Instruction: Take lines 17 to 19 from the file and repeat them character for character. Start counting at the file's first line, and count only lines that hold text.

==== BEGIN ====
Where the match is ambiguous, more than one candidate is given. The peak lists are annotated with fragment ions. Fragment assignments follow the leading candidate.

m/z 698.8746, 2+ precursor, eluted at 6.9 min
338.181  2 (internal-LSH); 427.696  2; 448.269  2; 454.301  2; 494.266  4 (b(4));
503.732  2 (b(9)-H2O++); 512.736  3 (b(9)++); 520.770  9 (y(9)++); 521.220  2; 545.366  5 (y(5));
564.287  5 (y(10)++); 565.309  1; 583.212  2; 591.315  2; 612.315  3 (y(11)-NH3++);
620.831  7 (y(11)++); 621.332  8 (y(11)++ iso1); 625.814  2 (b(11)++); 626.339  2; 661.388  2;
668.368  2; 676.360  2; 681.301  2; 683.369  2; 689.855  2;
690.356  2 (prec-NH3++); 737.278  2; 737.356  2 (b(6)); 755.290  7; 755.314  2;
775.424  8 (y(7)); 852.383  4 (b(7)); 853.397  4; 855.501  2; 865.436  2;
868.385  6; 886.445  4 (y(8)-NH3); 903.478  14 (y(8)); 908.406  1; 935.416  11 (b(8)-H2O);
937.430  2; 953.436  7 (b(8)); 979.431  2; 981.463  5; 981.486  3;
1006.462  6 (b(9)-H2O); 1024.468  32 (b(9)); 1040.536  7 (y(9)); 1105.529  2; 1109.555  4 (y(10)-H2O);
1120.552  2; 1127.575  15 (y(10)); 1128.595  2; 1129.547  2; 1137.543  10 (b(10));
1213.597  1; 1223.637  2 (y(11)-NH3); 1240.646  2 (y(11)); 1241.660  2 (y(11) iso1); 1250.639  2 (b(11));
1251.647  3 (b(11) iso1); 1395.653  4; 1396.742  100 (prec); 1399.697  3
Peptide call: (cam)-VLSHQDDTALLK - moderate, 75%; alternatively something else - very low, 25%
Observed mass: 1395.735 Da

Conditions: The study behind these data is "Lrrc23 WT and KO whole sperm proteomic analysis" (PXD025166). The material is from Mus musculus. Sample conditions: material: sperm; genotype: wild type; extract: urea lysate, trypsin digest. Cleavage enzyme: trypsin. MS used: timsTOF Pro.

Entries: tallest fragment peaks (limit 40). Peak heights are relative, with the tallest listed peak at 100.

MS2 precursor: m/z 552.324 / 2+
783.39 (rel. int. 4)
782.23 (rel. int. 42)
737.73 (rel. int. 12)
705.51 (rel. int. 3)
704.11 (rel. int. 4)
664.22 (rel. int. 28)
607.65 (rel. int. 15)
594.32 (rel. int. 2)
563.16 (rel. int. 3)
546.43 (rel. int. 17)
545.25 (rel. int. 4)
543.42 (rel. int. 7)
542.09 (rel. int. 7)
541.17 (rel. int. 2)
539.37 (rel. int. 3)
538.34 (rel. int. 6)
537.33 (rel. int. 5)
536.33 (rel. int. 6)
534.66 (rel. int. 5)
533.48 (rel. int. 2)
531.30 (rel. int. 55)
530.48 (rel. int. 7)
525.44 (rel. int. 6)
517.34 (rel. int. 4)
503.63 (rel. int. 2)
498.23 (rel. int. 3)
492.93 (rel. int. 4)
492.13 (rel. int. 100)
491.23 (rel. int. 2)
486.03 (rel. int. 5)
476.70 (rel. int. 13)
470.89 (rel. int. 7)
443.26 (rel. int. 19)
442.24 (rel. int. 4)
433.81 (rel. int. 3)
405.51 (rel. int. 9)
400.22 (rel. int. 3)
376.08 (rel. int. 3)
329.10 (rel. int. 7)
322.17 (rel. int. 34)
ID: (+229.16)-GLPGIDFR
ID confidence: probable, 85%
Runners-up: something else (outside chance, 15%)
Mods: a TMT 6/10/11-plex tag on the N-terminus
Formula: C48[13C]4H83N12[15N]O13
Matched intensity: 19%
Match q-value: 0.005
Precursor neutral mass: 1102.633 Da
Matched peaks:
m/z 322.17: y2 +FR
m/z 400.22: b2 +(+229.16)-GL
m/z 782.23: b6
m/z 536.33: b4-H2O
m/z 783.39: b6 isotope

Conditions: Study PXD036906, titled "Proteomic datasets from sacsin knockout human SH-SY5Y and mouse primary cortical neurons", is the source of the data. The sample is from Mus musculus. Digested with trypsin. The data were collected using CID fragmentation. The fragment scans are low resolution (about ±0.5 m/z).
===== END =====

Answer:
Observed mass: 1395.735 Da

Conditions: The study behind these data is "Lrrc23 WT and KO whole sperm proteomic analysis" (PXD025166). The material is from Mus musculus. Sample conditions: material: sperm; genotype: wild type; extract: urea lysate, trypsin digest. Cleavage enzyme: trypsin. MS used: timsTOF Pro.

Entries: tallest fragment peaks (limit 40). Peak heights are relative, with the tallest listed peak at 100.